For me, the most exciting thing about being an expat in Europe is the ability to travel easily and cheaply to new cities and countries, and a travel dream of mine had always been to visit the Netherlands, Belgium and France in an epic Eurotrip. Our plan was ambitious: visiting seven cities in three countries in just nine days – without breaking the bank. Was it possible? We set to work planning our itinerary – flights, hotels, trains, buses, sights to take in, and even places to eat. Here’s how we did it:
Days One & Two: Amsterdam, Netherlands
We started our Amsterdam visit by heading to bustling Dam Square, then walking the famous canals: Singel, Herrengracht, Kaizergracht, and Prinzengracht, taking in the historic buildings, numerous bridges, and bicycles everywhere. We passed by Anne Frank House, visited the Bloemenmarkt flower market, and stopped in at the Cheese Museum, where we tasted a variety of cheeses, including wasabi, lavender, and a delicious truffle. In the evening, we joined a walking tour of the Red Light District, which was a fascinating look at the area, including its history past and present and how the sex trade works. In the morning, we visited Noordermarkt, a market with a very local feel, and endless offerings of fresh produce, baked goodies, and of course more cheese.
Where to Eat:
Singel 404: a fantastic lunch spot, right on the Singel Canal; its gourmet Club Sandwich is the best I’ve ever tasted.
MOS : located right on the modern waterfront, MOS is an incredible dining experience, offering multi-course menus of delicious, modern food.
Day Three: Rotterdam, Netherlands
It took 40 minutes and €14.80 per person to make the trip to Rotterdam by train. We stayed by the port (Europe’s largest), and walked along the water to Oudehaven, the historic harbour, overlooked by the famous Cube Houses. We then headed to Rotterdam’s famous Markthal – the main reason we visited the city. This impressive structure not only houses the huge market, it’s also an apartment building, and its sprawling ceiling is a work of art, depicting food and nature. We spent three hours in the Markthal, browsing and eating everything possible. The must-tries were the famous Dutch Stroopwaffel, and the incredible macarons. We finally pulled ourselves away from the Markthal to stroll through the Oude Binneweg pedestrian street and pay a visit to Delfshaven, one of the only remaining historic areas of Rotterdam following the Second World War. This charming waterfront area has quaint buildings, a windmill, and the church the pilgrims set off from to head for the New World.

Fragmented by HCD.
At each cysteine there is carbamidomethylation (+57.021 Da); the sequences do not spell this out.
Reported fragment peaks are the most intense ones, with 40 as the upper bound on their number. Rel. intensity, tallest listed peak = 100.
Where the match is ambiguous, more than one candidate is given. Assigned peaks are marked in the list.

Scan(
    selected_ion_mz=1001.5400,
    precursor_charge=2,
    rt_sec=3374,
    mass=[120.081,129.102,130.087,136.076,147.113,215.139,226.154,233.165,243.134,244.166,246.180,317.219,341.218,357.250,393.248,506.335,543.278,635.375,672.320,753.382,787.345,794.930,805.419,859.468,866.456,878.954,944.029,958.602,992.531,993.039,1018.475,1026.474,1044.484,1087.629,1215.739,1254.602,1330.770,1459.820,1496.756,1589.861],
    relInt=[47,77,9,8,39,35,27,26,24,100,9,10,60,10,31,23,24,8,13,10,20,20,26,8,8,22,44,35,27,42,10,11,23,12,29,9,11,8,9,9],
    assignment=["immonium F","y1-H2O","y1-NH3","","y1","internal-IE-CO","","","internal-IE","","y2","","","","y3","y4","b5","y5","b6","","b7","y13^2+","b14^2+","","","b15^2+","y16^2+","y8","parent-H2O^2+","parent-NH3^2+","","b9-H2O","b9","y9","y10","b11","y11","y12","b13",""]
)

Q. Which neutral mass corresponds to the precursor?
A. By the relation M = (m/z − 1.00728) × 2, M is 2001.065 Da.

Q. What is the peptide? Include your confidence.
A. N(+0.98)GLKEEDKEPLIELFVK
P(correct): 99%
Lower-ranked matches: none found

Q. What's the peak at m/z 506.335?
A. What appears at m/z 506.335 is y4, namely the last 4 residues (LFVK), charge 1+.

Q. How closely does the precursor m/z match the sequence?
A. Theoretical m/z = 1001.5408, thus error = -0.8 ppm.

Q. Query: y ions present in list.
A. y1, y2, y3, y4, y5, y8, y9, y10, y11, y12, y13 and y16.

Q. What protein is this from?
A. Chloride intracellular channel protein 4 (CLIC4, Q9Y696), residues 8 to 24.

Where to Eat:
Rotterdam Markthal: You can eat your fill of a variety of cuisines while marvelling at the unique architecture, and even take home some foodie souvenirs.
Day Four: Antwerp, Belgium
The FlixBus from Rotterdam to Antwerp was an unbelievable bargain – only €5 for a 90-minute trip! The highlight of Antwerp was its incredible City Hall, covered in flags. We wandered the cobbled streets of the Historic Centre, then found our way to the waterfront and the historic Hetsteen Castle. I was surprised to discover that Antwerp has its own little Red Light District, complete with girls in windows, which I didn’t expect to see outside of Amsterdam. The Meir pedestrian street was a great place to do some shopping, with all of the big brands on offer, along with plenty of chocolate.
Where to Eat:
De Pottekijker: a cozy little place tucked in behind the main square. It specializes in meat, and we had an epic meal of grilled steaks.
Day Five: Ghent, Belgium
The train to Ghent took about an hour and cost €9.40 each. Arriving in the city, we once again headed straight for the Historic Centre, ducking out of the rain and into the imposing Sint Baafskathedraal (free entry). Once the rain cleared, we visited Werregarenstraat, a colourful alley covered in impressive graffiti, a real contrast from its historic surroundings. We then strolled along the famous canal to Gravensteen Castle and around the Patersol district, filled with shops and cafés. We stopped into the charming Barista for some hot chocolate, and it was as delicious as you’d expect in Belgium – hot milk with real chocolate pieces, and you can choose your chocolate and your topping.
Where to Eat:
Cochon de Luxe: Dinner here was the best meal of our trip. It’s a small, quirky place offering a set menu of unique dishes with a twist. Run by a husband-and-wife team, the service is also fantastic. This meal alone was worth visiting Ghent for!